TIMOTHY NOAH JANUARY 12, 2012
I have now had the chance to read the Justice department memo from the Office of Legal Counsel explaining (after the president had already made his controversial recess appointments) why they’re kosher. The memo makes an excellent case that Senate Republicans are a bunch of jerks and that their actions are unconstitutional. It makes a less excellent case that the president's actions are therefore constitutional. It addresses not at all the question "What if the president decides the Senate is in recess every weekend of the year? Can he make recess appointments then? If so, why send nominations to the Senate at all?"
The brief also, at the end, acknowledges a letter from (then-Solicitor General) Elena Kagan that strikes me as problematic for the White House's case.
Here is the OLC's argument as my untrained legal mind can make it out:
1.) House and Senate Republicans have been explicit in their intent to manipulate the Senate calendar to prevent President Obama from making any recess appointments. Indeed, Sen. David Vitter, R.-La., issued a press release about it in May, and Rep. Jeff Landry issued one in June. “The next logical step in our efforts to restore the public’s trust in their government,” wrote Landry and Rep. Austin Scott in a June 15 letter to House Speaker John Boehner, “is to prevent further recess appointments.”
2.) In various public statements various Republican senators have referred to the Senate’s long break periods during which the Senate remained technically in session in order to block any recess appointments (by punctuating three-day adjournments with pro forma sessions at which no Senate business occurs) as … “recesses.” Whoops!
3.) For Christ’s sake, they went out on Dec. 17 and they aren’t coming back until Jan. 23. (“We have little doubt that a twenty-day recess may give rise to presidential authority to make recess appointments.”)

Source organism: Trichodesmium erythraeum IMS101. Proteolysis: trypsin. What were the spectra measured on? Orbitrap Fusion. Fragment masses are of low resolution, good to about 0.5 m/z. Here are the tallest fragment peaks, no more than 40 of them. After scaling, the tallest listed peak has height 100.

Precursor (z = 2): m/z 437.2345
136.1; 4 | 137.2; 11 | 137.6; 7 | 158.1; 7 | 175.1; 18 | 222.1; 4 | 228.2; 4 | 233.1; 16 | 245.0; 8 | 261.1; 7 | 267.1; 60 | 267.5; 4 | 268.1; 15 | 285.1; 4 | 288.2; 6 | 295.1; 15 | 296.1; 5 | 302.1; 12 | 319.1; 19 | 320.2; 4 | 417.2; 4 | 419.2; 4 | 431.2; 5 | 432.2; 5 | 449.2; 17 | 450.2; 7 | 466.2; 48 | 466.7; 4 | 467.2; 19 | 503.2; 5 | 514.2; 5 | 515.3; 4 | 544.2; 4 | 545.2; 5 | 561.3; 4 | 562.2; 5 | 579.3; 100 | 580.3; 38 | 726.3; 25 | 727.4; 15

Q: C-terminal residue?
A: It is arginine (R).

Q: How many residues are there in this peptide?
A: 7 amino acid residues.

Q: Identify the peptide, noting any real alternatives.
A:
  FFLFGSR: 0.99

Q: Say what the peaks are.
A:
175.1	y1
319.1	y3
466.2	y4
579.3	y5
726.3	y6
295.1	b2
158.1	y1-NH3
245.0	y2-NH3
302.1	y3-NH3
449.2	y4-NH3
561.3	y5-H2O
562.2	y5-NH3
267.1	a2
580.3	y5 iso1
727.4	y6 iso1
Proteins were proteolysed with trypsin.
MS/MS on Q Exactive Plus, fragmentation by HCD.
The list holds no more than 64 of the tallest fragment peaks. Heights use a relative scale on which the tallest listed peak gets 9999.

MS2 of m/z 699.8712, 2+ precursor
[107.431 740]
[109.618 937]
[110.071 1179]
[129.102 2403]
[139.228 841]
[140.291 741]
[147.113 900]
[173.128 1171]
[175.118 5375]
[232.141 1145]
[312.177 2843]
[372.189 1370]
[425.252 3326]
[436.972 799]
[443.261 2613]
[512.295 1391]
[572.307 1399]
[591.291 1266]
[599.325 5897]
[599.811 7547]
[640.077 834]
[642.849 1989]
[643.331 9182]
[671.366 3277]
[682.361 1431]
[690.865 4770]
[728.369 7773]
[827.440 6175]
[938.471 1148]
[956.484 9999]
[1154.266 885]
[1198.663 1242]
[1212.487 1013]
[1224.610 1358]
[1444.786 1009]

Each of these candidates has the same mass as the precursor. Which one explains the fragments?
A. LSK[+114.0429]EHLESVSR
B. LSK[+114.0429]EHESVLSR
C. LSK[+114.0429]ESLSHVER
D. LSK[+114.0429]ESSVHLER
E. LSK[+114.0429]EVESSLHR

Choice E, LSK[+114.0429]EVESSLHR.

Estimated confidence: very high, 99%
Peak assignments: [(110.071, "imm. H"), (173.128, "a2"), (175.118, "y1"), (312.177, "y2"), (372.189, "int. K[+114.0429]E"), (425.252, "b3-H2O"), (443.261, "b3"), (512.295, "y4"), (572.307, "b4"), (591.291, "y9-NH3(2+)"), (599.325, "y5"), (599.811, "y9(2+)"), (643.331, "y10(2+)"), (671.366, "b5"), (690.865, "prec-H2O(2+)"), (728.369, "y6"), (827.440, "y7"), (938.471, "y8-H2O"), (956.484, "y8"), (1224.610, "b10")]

4.) The Constitution speaks only of the president’s power to make recess appointments during recesses between congressional sessions. These are known as “intersession recesses.” But “intrasession recesses” like those in summer and during the winter holidays have been used repeatedly by presidents to make recess appointments. Precedent and some court decisions support this. This part of the memo is entirely uncontroversial.
5.) The Senate, by playing infantile games with recesses to prevent recess appointments, is violating the Constitution, which explicitly grants the president the power to make recess appointments. (“Allowing the Senate to prevent the President from exercising his authority under the Recess Appointments Clause by holding pro forma sessions would be inconsistent with both the purpose of the Clause and historical practice in analogous situations.”)
6.) The Supreme Court doesn’t allow such monkey business. It “has held [in Morrison v. Olson, 1988] that congressional action is invalid if it ‘undermine[s]’ the powers of the Executive Branch, or ‘disrupts the proper balance between the coordinate branches [by] prevent[ing] the Executive Branch from accomplishing its constitutionally assigned functions.’”
7.) Granted, pro forma sessions are not a new phenomenon. Long before they were used to prevent recess appointments (first by Democrats during the Bush administration, now by Republicans during the Obama administration) they were used for various boring parliamentary purposes. Nobody's knickers got into a twist about it.
8.) Granted, the Constitution gives the Senate power to “determine the Rules of its Proceedings.” That has long been understood to grant the Senate “broad discretion in managing their internal affairs.”
9.) But the Supreme Court says (in various decisions) that this latitude is not unlimited if it “affects interests outside of the Legislative Branch.”
10.) Granted, twice in the past year Congress passed legislation by unanimous consent during pro forma non-recess “recesses.”
11.) Granted, there’s this, uh, 2010 letter to the clerk of the Supreme Court by Solicitor General (now Supreme Court Justice) Elena Kagan that, um, kind of says the opposite of everything we've been saying here. But really, it’s different. The memo then goes on to explain how it’s different but I honestly can’t follow what the OLC is saying here. The fact that the Kagan reference doesn’t come until the very end of the brief makes me think the OLC is trying to bury it.
12.) So in conclusion: The president can too make recess appointments during these three-day adjournments strung together like Arapaho beads (to borrow a simile often used by Tom Wolfe). Because they are in fact recesses. Because we say so.